The Internet Cyclops -- Or -- The Blinding of the Citizen
Thinking about Ulysses, Twitter Comments, and the Violence at the Border
Once I entered, I never left
and never stopped going back;
-From “The Citizen” by Pablo Neruda
With the rise of the internet troll and the current rhetoric around the atrocities at the US border with Mexico (as well as many many other issues), there are obvious echoes of past iterations of violent xenophobia, blindness, and the space of debate. I want to try and talk about one particular echo, that, while not a policy suggestion, mobilizes some common cultural stories to re-frame how we are thinking about the internet as a public space and the xenophobia howling up from the American political unconscious. I think an understanding of the story of the Cyclops from the Odyssey, its revision and complicating in the character of the Citizen in Ulysses can help us think about the Internet Troll--which I am tempted, for reasons outlined below, to label as “Internet Cyclops.”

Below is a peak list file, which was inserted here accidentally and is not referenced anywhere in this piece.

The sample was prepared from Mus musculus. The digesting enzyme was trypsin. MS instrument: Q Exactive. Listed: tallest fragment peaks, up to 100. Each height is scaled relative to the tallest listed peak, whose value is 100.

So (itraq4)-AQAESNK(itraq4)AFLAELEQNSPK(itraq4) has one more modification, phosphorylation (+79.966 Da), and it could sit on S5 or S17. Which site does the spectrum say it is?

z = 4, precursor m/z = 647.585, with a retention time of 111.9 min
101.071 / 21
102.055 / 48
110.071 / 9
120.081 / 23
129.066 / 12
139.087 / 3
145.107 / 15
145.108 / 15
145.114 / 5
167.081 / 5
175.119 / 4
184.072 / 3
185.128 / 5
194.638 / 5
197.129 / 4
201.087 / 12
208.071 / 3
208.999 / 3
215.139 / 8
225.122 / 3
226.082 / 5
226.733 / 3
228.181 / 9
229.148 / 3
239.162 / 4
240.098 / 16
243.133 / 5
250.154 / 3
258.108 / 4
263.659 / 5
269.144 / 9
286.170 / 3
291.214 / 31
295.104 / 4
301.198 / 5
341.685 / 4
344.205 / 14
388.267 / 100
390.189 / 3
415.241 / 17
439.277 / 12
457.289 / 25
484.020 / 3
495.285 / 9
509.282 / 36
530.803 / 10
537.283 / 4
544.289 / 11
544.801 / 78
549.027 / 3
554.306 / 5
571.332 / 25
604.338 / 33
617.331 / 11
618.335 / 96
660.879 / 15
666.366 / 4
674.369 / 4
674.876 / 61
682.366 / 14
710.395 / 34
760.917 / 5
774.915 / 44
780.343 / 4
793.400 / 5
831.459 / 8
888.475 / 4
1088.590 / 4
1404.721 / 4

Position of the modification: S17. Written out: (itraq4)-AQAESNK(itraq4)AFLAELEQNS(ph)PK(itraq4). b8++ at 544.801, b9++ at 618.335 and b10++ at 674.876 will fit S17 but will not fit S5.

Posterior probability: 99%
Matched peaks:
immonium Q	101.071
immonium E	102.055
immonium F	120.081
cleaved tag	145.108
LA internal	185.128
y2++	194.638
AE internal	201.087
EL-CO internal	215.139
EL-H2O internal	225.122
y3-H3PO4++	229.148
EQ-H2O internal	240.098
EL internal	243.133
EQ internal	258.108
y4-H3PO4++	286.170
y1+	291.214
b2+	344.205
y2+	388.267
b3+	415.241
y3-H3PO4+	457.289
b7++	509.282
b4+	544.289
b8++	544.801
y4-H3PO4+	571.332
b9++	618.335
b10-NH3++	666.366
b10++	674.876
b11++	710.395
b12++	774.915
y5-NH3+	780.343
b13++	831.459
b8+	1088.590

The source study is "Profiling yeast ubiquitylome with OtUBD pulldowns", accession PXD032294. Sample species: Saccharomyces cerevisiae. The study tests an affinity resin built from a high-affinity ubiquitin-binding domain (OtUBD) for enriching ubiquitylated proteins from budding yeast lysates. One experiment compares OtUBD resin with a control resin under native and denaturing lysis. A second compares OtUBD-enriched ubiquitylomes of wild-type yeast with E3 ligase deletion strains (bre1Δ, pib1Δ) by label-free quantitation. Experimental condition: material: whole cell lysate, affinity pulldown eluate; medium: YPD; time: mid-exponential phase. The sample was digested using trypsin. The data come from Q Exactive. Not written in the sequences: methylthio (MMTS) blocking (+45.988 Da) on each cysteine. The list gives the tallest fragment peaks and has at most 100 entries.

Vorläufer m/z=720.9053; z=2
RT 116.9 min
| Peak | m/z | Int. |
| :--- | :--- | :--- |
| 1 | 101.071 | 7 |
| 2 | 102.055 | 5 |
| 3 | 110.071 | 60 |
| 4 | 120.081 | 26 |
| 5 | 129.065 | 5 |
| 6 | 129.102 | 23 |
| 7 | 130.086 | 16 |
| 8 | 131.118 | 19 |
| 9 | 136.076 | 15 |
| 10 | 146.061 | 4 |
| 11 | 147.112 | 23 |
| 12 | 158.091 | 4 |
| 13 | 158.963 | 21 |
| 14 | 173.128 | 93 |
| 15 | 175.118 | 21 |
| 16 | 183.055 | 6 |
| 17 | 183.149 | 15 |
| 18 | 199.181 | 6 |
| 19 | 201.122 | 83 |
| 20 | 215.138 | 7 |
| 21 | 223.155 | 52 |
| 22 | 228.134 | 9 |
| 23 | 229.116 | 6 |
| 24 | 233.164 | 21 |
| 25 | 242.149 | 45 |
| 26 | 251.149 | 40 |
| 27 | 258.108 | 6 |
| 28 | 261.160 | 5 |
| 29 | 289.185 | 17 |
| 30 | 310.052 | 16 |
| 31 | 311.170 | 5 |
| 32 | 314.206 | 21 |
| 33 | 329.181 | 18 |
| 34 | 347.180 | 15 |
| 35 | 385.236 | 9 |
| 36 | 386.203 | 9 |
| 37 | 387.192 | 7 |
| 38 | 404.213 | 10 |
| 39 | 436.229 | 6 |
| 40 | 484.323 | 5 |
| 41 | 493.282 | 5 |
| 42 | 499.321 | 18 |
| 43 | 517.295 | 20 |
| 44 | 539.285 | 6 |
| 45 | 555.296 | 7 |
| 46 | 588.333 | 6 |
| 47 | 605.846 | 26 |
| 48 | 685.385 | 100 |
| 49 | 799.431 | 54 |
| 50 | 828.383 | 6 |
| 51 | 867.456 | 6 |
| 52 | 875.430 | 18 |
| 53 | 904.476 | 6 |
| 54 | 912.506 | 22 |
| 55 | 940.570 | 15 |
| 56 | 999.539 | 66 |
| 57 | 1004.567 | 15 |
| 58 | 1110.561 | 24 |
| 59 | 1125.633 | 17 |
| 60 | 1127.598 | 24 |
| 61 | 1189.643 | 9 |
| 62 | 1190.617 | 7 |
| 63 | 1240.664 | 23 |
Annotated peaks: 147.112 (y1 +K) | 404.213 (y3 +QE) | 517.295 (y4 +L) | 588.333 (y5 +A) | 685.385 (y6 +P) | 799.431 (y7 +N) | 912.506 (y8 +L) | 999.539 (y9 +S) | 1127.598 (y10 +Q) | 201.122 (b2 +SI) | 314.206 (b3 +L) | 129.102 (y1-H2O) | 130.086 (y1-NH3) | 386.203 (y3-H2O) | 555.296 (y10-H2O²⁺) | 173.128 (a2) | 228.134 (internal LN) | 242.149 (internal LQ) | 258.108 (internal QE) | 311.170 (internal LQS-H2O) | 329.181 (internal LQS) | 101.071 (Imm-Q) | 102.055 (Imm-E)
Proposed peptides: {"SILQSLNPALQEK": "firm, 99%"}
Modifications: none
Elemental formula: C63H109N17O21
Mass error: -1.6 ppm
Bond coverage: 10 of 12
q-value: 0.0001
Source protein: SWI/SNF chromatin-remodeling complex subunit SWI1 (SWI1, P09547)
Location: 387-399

I don’t want to convince readers of the usefulness of Ulysses today or try to talk about Joyce as a prophet. While every writer that writes well about society may appear to diagnose the future, a discussion of these resonances usually degrades into a catalogue of fulfillments or an affirmation of the permanence of forms. Instead, Ulysses offers me, right now, a chance to think about nationalism, anonymity, and derision: themes that have been cropping up everywhere. The resonances with Joyce were coincidental, as I read through Joyce’s famously difficult novel for the first time. Sometimes coincidences come at the perfect time to push us towards thinking and being critical, push us to loving criticism of self and society.